Fleet managers encouraging drivers into smaller, lower emission cars will be pleased that Alfa Romeo is downsizing too.
The MiTo is Alfa’s first foray into the supermini segment, and it is aiming to take on the MINI in the hearts and minds of user-chooser drivers.
Its looks are, well, distinctive. While this is entirely subjective, there’s no retro-rehash such as that of the MINI here. Instead, Alfa takes design cues from the amazing 8C Competizione supercar.
Unfortunately, however, what looks great on a sleek £100,000 coupé works less well on a £10,000 hatchback.
The main problem is that the MiTo looks good from every angle but the most important: the front. I just can’t get used to those teardrop headlamps.
But putting looks to one side, the MiTo ticks plenty of other boxes:
- Safety – it scored the coveted five-star EuroNCAP rating thanks to features such as Vehicle Dynamic Control (Alfa’s version of ESP) as standard, seven airbags and self-aligning head restraints.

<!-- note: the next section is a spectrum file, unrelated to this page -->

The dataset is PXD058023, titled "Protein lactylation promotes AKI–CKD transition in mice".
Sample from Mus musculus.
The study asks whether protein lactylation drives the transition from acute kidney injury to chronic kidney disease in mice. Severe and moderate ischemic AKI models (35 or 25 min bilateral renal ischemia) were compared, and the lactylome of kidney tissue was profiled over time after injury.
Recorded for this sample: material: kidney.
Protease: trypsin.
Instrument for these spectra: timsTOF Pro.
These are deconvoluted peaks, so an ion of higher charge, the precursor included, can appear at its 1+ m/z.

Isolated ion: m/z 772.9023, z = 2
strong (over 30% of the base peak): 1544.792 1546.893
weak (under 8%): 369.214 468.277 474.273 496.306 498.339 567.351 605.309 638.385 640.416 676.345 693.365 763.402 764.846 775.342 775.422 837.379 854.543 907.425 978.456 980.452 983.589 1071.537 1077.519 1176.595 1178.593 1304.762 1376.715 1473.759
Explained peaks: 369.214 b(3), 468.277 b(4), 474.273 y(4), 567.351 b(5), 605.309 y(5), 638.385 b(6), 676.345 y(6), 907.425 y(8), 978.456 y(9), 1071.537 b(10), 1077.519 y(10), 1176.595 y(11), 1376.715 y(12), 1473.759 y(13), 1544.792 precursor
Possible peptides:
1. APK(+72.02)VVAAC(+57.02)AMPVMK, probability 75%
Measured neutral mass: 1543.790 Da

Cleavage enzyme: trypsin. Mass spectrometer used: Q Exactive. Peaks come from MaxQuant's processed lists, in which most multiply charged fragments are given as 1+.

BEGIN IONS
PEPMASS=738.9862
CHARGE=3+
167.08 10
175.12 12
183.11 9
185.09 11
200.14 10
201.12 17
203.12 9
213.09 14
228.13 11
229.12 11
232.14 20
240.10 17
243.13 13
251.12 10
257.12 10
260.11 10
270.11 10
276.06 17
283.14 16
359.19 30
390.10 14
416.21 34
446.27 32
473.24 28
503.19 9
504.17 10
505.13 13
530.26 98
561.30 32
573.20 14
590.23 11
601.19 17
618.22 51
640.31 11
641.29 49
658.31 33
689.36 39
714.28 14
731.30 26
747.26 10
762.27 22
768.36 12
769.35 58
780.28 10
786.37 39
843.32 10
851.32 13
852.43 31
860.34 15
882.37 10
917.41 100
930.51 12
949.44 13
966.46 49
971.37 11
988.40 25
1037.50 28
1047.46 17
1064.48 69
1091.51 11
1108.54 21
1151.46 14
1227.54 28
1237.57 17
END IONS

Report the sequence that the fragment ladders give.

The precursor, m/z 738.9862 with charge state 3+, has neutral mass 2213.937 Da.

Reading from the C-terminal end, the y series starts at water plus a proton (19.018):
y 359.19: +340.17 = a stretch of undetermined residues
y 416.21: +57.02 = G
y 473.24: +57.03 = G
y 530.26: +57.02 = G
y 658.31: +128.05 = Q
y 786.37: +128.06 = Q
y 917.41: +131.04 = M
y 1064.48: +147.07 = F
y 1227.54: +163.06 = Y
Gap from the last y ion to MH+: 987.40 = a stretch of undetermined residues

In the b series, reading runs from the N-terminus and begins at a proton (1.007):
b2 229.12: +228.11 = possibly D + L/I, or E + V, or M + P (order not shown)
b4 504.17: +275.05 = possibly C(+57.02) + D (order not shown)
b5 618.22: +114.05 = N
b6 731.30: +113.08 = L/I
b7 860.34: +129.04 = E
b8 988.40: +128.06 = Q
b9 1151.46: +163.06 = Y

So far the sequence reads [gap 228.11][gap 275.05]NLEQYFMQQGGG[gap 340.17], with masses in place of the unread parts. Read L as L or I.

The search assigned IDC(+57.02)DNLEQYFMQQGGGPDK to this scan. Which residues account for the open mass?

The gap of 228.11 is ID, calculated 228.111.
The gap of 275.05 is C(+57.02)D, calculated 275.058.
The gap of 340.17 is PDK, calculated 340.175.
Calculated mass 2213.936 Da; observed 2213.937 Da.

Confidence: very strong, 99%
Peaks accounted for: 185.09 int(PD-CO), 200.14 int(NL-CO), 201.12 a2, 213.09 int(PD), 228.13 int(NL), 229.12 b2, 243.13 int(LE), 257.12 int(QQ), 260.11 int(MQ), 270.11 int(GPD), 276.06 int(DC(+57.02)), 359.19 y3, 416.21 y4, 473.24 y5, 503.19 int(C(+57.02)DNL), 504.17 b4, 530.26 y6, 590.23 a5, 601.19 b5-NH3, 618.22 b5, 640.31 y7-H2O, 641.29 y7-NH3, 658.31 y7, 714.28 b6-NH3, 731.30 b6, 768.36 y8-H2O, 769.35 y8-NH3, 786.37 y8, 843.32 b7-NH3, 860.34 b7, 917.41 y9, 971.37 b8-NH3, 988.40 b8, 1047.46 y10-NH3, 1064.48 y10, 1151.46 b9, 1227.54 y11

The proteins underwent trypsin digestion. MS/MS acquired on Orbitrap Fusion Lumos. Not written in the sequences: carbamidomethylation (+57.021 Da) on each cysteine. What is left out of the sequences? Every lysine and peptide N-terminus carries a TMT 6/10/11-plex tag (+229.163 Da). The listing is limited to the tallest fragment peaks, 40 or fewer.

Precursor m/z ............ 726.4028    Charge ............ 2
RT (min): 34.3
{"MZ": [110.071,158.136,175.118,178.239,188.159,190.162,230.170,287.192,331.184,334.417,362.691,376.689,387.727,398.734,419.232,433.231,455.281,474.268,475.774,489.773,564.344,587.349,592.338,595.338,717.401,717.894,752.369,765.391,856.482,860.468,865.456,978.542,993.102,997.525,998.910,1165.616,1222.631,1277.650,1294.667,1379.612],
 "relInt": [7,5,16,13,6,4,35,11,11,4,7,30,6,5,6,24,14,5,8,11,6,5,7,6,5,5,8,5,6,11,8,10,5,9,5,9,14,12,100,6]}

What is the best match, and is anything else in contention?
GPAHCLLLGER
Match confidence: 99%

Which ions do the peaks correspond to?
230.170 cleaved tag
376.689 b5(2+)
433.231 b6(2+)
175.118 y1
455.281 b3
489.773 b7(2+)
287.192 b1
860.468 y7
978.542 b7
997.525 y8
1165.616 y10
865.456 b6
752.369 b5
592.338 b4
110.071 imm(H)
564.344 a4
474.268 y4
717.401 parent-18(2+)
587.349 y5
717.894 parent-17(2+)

- CO2 emissions – all five engines (three petrol and two diesel) fall below the magic number of 160g/km of CO2. In fact, the
- 1.3 JDTM diesel weighs in with less than 120g/km.
- Residual values – in a CAP comparison between the MINI One 1.4 and the MiTo 1.4 16v Veloce, the MiTo scored the same percentage of cost new retained – 48%.
- Insurance – it compares favourably to MINI. The base vehicle falls into group three while the top model is group 10. MINI starts at group five and rises to 15 with the super Cooper S.
As for sales, Alfa Romeo is predicting 5,000 units in the UK per year, with around 30% coming from fleets. Prices start at £10,745.
Behind the wheel
The interior of the 1.4 TB Veloce is immediately sporty, with a carbon-fibre look dashboard and hooded dials. It has the performance to match: 155bhp, a top speed of 134mph and 0-62mph in 8 seconds.
It comes with a DNA switch (standard on all models – the Turismo, Lusso and Veloce) allowing you to choose from dynamic, normal and all-weather modes.
When I flick it into dynamic mode and touch the throttle it’s certainly more responsive, but I’d be lying if I said all weather was noticeably different.
In general, the car handles well and gives a firm ride. For a three-door hatch there’s plenty of room in the back, but the boot loading sill is an awkward height.
Alfa Romeo is aiming the MiTo at ‘the Facebook generation’ rather than fleets, but it may be worth putting it on the
choice list if you want to offer a unique looking car that has the safety and environmental credentials to match.